Marcel Duchamp; Glider Containing a Water Mill in Neighboring Metals, 1913-15, oil and semicircular glass, lead, lead wire. 147 x 79 cm. (The Philadelphia Museum of Art)
Popular literature connecting mirrors and the fourth dimension would have rein, forced Duchamp's interest in the mirror as well. Lewis Carroll's Through the Looking Glass dealt with the themes of chess and mirrors, with definite overtones of higher dimensions. Although less likely to have been known to Duchamp, George MacdonaId's 1895 fantasy Lilith made use of multiple mirrors in a way that parallels Duchamp's interest in A l'infinitif in a "3-sided mirror." Having been led to a secret garret through which his mentor, Mr. Raven, regularly escaped to the fourth dimension, Macdonald's narrator recounts the way in which rays reflected from one mirror "seemed to go clean through" a second mirror.
Once Duchamp arrived in the United States in 1915 and began the execution of the Large Glass, he would have been further supported in his thinking (or, at least, amused) by Hyland Clair Kirk's curious story entitled "The Fourth Dimension," published in Open Court magazine in December 1913. The hero of the tale Was a Professor Purcellini, a proponent of the fourth dimension, who wagered that he could "make clear and comprehensible to others, five degrees of ideal "representation" of a young man named Tommy Jones:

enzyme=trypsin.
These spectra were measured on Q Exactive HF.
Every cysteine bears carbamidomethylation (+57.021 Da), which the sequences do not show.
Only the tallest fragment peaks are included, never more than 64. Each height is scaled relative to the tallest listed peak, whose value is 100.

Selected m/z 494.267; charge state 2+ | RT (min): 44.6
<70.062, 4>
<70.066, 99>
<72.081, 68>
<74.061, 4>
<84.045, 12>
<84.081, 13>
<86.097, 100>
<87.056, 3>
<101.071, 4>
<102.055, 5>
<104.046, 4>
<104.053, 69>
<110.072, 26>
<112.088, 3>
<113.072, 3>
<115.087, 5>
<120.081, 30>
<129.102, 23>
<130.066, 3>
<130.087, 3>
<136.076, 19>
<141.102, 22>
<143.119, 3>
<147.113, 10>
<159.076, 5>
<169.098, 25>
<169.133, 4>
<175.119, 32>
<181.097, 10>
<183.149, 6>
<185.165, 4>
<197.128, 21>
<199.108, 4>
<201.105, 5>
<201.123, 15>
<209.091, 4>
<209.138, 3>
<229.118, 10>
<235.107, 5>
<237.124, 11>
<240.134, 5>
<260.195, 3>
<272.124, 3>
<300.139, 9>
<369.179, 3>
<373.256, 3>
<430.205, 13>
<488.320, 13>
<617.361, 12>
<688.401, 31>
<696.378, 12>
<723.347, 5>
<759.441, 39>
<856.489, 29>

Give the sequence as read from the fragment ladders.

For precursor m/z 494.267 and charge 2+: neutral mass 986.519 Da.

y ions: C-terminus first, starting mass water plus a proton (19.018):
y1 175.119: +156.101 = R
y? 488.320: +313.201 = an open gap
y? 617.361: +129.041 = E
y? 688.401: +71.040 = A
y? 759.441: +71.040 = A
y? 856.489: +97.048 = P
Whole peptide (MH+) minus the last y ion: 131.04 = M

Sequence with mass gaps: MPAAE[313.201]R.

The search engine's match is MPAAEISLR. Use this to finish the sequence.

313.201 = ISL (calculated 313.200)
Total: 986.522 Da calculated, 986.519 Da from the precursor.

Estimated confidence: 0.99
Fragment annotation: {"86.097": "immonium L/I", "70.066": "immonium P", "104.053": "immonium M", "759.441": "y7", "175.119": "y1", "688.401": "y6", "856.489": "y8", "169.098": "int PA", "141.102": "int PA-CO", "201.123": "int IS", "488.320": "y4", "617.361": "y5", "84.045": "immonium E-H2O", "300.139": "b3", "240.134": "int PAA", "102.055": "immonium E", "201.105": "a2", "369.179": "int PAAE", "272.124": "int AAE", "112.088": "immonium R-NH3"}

The first degree, as presented by Purcellini, was the thought of Tommy when absent; which would necessarily apply to the other stages. The second was a series of moving-photos representing Tommy walking about. The third consisted of the photos of the reflections in a mirror of Tommy in· action. The fourth was made Up of the moving-photos of a shadow of Tommy reflected in a mirror. As to the fifth, Purcellini said: